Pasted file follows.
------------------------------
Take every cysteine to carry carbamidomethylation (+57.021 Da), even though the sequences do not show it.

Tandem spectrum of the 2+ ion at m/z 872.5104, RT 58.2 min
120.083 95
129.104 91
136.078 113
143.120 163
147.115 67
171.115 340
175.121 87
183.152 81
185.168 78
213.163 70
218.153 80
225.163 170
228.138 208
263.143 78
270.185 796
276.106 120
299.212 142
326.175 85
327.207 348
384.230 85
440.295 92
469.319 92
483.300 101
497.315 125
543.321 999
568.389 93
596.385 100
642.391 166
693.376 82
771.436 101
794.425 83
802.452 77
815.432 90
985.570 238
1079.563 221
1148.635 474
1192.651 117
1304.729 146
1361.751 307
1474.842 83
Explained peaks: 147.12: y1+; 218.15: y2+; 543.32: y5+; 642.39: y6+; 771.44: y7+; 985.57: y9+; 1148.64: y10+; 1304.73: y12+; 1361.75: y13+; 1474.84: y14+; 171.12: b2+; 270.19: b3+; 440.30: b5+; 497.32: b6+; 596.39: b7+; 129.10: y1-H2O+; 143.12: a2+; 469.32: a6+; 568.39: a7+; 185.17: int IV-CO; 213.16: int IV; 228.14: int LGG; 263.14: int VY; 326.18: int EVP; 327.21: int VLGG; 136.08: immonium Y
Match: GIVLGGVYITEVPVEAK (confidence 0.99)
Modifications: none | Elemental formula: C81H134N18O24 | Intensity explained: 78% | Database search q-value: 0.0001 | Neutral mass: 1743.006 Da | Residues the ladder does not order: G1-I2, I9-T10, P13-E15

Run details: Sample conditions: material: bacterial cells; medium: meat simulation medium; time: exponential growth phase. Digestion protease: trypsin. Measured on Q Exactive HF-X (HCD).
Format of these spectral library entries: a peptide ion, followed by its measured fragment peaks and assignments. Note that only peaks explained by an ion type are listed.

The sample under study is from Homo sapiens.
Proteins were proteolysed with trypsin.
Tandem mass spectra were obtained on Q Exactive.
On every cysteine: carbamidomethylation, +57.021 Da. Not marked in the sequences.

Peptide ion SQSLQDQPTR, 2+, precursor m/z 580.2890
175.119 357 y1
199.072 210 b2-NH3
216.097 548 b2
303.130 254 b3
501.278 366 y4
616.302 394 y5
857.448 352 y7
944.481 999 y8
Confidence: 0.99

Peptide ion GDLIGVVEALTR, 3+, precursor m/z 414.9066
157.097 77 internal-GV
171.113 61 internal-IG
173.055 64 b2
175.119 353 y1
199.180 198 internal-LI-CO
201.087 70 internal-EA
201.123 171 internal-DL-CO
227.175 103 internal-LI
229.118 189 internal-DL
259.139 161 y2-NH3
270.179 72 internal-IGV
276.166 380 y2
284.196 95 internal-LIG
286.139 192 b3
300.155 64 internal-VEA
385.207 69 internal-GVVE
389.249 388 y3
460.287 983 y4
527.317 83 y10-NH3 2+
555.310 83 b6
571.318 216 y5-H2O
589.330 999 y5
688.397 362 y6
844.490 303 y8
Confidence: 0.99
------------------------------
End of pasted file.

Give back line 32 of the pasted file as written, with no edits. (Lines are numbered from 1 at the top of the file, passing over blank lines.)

771.436 101